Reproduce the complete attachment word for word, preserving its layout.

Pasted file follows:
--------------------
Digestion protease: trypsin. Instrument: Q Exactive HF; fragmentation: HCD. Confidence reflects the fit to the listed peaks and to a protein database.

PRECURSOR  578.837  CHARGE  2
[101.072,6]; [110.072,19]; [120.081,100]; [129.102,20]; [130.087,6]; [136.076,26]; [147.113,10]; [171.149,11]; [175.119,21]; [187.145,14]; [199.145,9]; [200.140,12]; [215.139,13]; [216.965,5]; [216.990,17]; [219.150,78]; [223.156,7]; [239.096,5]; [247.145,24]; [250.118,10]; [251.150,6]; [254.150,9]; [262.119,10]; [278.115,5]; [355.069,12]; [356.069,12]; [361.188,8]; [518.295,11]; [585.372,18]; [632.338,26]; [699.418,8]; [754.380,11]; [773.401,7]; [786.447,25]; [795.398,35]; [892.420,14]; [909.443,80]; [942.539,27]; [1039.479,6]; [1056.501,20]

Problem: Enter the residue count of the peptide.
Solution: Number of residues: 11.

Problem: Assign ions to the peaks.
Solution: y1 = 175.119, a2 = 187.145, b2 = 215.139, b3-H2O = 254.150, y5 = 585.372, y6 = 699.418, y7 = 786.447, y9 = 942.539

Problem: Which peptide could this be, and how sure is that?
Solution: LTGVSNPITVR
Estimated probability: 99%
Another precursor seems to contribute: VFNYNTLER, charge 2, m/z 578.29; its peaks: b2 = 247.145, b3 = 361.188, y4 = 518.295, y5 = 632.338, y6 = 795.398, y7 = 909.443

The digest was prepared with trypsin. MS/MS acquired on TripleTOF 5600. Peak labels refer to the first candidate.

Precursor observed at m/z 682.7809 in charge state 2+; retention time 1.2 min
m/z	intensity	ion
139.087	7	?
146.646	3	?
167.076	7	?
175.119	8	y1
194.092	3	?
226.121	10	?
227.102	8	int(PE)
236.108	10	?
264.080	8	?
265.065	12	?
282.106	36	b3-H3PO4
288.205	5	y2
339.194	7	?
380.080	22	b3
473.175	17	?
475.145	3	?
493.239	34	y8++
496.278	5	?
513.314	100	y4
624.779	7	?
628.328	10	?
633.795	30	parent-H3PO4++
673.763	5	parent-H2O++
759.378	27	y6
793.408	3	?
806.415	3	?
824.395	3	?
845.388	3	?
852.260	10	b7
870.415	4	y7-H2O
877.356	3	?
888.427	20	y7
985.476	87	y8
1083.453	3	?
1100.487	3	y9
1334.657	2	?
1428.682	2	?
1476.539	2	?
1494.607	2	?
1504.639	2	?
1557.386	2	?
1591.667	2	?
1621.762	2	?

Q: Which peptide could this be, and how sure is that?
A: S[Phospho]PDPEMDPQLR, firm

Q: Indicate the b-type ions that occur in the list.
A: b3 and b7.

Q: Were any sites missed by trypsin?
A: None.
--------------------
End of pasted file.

Digestion protease: trypsin. Instrument: Q Exactive HF; fragmentation: HCD. Confidence reflects the fit to the listed peaks and to a protein database.

PRECURSOR  578.837  CHARGE  2
[101.072,6]; [110.072,19]; [120.081,100]; [129.102,20]; [130.087,6]; [136.076,26]; [147.113,10]; [171.149,11]; [175.119,21]; [187.145,14]; [199.145,9]; [200.140,12]; [215.139,13]; [216.965,5]; [216.990,17]; [219.150,78]; [223.156,7]; [239.096,5]; [247.145,24]; [250.118,10]; [251.150,6]; [254.150,9]; [262.119,10]; [278.115,5]; [355.069,12]; [356.069,12]; [361.188,8]; [518.295,11]; [585.372,18]; [632.338,26]; [699.418,8]; [754.380,11]; [773.401,7]; [786.447,25]; [795.398,35]; [892.420,14]; [909.443,80]; [942.539,27]; [1039.479,6]; [1056.501,20]

Problem: Enter the residue count of the peptide.
Solution: Number of residues: 11.

Problem: Assign ions to the peaks.
Solution: y1 = 175.119, a2 = 187.145, b2 = 215.139, b3-H2O = 254.150, y5 = 585.372, y6 = 699.418, y7 = 786.447, y9 = 942.539

Problem: Which peptide could this be, and how sure is that?
Solution: LTGVSNPITVR
Estimated probability: 99%
Another precursor seems to contribute: VFNYNTLER, charge 2, m/z 578.29; its peaks: b2 = 247.145, b3 = 361.188, y4 = 518.295, y5 = 632.338, y6 = 795.398, y7 = 909.443

The digest was prepared with trypsin. MS/MS acquired on TripleTOF 5600. Peak labels refer to the first candidate.

Precursor observed at m/z 682.7809 in charge state 2+; retention time 1.2 min
m/z	intensity	ion
139.087	7	?
146.646	3	?
167.076	7	?
175.119	8	y1
194.092	3	?
226.121	10	?
227.102	8	int(PE)
236.108	10	?
264.080	8	?
265.065	12	?
282.106	36	b3-H3PO4
288.205	5	y2
339.194	7	?
380.080	22	b3
473.175	17	?
475.145	3	?
493.239	34	y8++
496.278	5	?
513.314	100	y4
624.779	7	?
628.328	10	?
633.795	30	parent-H3PO4++
673.763	5	parent-H2O++
759.378	27	y6
793.408	3	?
806.415	3	?
824.395	3	?
845.388	3	?
852.260	10	b7
870.415	4	y7-H2O
877.356	3	?
888.427	20	y7
985.476	87	y8
1083.453	3	?
1100.487	3	y9
1334.657	2	?
1428.682	2	?
1476.539	2	?
1494.607	2	?
1504.639	2	?
1557.386	2	?
1591.667	2	?
1621.762	2	?

Q: Which peptide could this be, and how sure is that?
A: S[Phospho]PDPEMDPQLR, firm

Q: Indicate the b-type ions that occur in the list.
A: b3 and b7.

Q: Were any sites missed by trypsin?
A: None.